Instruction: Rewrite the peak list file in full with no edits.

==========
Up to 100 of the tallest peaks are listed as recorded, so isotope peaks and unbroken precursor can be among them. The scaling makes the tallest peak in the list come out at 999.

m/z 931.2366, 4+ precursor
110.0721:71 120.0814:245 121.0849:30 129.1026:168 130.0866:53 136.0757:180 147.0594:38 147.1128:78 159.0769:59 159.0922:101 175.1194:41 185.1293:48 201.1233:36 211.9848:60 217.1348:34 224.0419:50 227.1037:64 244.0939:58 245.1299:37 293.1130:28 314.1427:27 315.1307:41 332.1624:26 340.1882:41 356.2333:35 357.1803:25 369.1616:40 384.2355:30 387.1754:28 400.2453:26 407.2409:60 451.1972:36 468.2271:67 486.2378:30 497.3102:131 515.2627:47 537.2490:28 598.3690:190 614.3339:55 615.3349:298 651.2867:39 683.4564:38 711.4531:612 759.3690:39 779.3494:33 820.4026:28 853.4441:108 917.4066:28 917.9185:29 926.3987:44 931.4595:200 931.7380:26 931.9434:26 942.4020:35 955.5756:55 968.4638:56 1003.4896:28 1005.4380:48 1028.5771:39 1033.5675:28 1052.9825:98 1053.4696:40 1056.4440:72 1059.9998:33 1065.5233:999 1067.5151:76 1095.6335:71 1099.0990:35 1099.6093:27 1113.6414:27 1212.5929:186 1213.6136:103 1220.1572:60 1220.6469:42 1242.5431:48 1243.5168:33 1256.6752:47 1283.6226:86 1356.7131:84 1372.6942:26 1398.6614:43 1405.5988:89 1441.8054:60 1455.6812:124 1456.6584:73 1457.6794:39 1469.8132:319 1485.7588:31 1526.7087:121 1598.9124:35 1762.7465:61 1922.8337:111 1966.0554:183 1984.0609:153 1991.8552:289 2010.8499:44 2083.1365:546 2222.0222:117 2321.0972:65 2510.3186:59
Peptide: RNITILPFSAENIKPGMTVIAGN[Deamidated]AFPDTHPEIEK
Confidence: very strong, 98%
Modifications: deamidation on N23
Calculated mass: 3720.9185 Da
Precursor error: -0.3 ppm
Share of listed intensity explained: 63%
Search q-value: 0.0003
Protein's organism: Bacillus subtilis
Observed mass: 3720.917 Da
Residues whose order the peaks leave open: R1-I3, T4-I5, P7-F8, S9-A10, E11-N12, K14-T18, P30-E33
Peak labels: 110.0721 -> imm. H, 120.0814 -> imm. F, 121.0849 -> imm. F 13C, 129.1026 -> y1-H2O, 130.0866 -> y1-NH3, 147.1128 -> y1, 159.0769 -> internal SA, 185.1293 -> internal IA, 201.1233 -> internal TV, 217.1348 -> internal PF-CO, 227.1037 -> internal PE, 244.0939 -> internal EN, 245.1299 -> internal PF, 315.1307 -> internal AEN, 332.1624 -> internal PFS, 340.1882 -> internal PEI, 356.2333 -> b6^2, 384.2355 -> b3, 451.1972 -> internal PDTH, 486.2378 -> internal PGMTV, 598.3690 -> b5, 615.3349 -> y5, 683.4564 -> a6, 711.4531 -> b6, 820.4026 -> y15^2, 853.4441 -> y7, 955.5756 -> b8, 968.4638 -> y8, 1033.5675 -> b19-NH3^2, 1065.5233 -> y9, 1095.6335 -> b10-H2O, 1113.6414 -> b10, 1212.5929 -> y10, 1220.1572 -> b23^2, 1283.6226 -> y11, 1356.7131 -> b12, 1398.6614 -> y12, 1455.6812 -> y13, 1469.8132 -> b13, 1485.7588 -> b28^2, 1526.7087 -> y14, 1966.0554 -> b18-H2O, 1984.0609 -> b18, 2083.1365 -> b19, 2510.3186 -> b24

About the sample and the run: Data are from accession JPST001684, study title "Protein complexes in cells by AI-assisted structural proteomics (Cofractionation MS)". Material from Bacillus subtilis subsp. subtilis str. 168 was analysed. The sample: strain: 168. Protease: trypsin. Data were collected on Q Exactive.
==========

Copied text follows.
Up to 100 of the tallest peaks are listed as recorded, so isotope peaks and unbroken precursor can be among them. The scaling makes the tallest peak in the list come out at 999.

m/z 931.2366, 4+ precursor
110.0721:71 120.0814:245 121.0849:30 129.1026:168 130.0866:53 136.0757:180 147.0594:38 147.1128:78 159.0769:59 159.0922:101 175.1194:41 185.1293:48 201.1233:36 211.9848:60 217.1348:34 224.0419:50 227.1037:64 244.0939:58 245.1299:37 293.1130:28 314.1427:27 315.1307:41 332.1624:26 340.1882:41 356.2333:35 357.1803:25 369.1616:40 384.2355:30 387.1754:28 400.2453:26 407.2409:60 451.1972:36 468.2271:67 486.2378:30 497.3102:131 515.2627:47 537.2490:28 598.3690:190 614.3339:55 615.3349:298 651.2867:39 683.4564:38 711.4531:612 759.3690:39 779.3494:33 820.4026:28 853.4441:108 917.4066:28 917.9185:29 926.3987:44 931.4595:200 931.7380:26 931.9434:26 942.4020:35 955.5756:55 968.4638:56 1003.4896:28 1005.4380:48 1028.5771:39 1033.5675:28 1052.9825:98 1053.4696:40 1056.4440:72 1059.9998:33 1065.5233:999 1067.5151:76 1095.6335:71 1099.0990:35 1099.6093:27 1113.6414:27 1212.5929:186 1213.6136:103 1220.1572:60 1220.6469:42 1242.5431:48 1243.5168:33 1256.6752:47 1283.6226:86 1356.7131:84 1372.6942:26 1398.6614:43 1405.5988:89 1441.8054:60 1455.6812:124 1456.6584:73 1457.6794:39 1469.8132:319 1485.7588:31 1526.7087:121 1598.9124:35 1762.7465:61 1922.8337:111 1966.0554:183 1984.0609:153 1991.8552:289 2010.8499:44 2083.1365:546 2222.0222:117 2321.0972:65 2510.3186:59
Peptide: RNITILPFSAENIKPGMTVIAGN[Deamidated]AFPDTHPEIEK
Confidence: very strong, 98%
Modifications: deamidation on N23
Calculated mass: 3720.9185 Da
Precursor error: -0.3 ppm
Share of listed intensity explained: 63%
Search q-value: 0.0003
Protein's organism: Bacillus subtilis
Observed mass: 3720.917 Da
Residues whose order the peaks leave open: R1-I3, T4-I5, P7-F8, S9-A10, E11-N12, K14-T18, P30-E33
Peak labels: 110.0721 -> imm. H, 120.0814 -> imm. F, 121.0849 -> imm. F 13C, 129.1026 -> y1-H2O, 130.0866 -> y1-NH3, 147.1128 -> y1, 159.0769 -> internal SA, 185.1293 -> internal IA, 201.1233 -> internal TV, 217.1348 -> internal PF-CO, 227.1037 -> internal PE, 244.0939 -> internal EN, 245.1299 -> internal PF, 315.1307 -> internal AEN, 332.1624 -> internal PFS, 340.1882 -> internal PEI, 356.2333 -> b6^2, 384.2355 -> b3, 451.1972 -> internal PDTH, 486.2378 -> internal PGMTV, 598.3690 -> b5, 615.3349 -> y5, 683.4564 -> a6, 711.4531 -> b6, 820.4026 -> y15^2, 853.4441 -> y7, 955.5756 -> b8, 968.4638 -> y8, 1033.5675 -> b19-NH3^2, 1065.5233 -> y9, 1095.6335 -> b10-H2O, 1113.6414 -> b10, 1212.5929 -> y10, 1220.1572 -> b23^2, 1283.6226 -> y11, 1356.7131 -> b12, 1398.6614 -> y12, 1455.6812 -> y13, 1469.8132 -> b13, 1485.7588 -> b28^2, 1526.7087 -> y14, 1966.0554 -> b18-H2O, 1984.0609 -> b18, 2083.1365 -> b19, 2510.3186 -> b24

About the sample and the run: Data are from accession JPST001684, study title "Protein complexes in cells by AI-assisted structural proteomics (Cofractionation MS)". Material from Bacillus subtilis subsp. subtilis str. 168 was analysed. The sample: strain: 168. Protease: trypsin. Data were collected on Q Exactive.